Orlando Sets Example for Tennessee with Privately Funded Soccer Stadium


March 13, 2017 2:28PM

Last week, Orlando’s professional MLS soccer team opened the season in their brand new stadium with a 1-0 victory, but the final score is not the real story. Orlando’s new soccer stadium is 100% privately funded, without any taxpayer money. The privately funded stadium is in stark contrast to nearly every other professional sports stadium in the United States, where taxpayers fund a large portion of the cost of the stadium. This has been, and will continue to be, a major problem in Tennessee. The city of Nashville is currently considering using tax dollars to build a new MLS stadium while the city of Knoxville is doing the same thing with a new minor league ballpark.

Funding sports stadiums with tax dollars has a terrible return on investment for taxpayers. The Orlando soccer stadium gives us a road map for what the future of sports stadiums can and should look like in Tennessee and across the country. Instead of forcing taxpayers to pay for stadiums they don’t want with money they don’t have, we should look at what Orlando has done as an example that all cities and states should follow. The stadium and team will survive or fail based on what they offer the fans and not who they know in government, which is something of a rarity in today’s world.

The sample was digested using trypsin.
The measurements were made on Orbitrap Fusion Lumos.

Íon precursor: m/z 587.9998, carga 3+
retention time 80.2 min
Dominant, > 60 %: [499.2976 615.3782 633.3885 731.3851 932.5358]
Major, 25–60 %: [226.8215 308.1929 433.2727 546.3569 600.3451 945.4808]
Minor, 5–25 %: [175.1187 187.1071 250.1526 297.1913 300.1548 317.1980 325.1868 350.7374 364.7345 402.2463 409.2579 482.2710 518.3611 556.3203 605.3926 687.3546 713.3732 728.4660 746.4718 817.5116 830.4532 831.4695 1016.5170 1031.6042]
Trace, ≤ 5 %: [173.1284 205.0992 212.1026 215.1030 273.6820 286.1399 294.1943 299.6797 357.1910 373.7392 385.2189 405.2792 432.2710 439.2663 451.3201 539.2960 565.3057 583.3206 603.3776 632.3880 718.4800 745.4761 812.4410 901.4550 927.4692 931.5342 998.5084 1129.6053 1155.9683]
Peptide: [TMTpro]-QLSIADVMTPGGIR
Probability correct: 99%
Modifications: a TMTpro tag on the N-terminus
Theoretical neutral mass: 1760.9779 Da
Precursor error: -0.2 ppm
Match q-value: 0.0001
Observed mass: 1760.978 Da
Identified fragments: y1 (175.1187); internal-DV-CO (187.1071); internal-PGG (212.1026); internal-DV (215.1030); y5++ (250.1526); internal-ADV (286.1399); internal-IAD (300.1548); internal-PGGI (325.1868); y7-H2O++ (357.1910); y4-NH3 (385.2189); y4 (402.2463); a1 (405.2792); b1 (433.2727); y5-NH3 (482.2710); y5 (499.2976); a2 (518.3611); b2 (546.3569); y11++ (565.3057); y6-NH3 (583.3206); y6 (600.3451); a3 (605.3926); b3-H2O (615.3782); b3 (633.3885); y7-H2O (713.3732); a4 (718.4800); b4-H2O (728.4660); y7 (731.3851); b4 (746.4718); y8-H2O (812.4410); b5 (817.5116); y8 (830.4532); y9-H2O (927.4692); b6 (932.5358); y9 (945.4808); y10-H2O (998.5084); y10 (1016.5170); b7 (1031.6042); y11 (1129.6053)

This is the first step in changing the false narrative that taxpayers are responsible for the cost of a sports stadium. Whether it is building a new stadium for the Titans or building a new ballpark in Knoxville, taxpayers from across the state of Tennessee are sick and tired of politicians using their money to fund stadiums. We should use taxpayer money to fix roads, infrastructure, and education rather than handing that money out to millionaires and billionaires for professional sports franchises.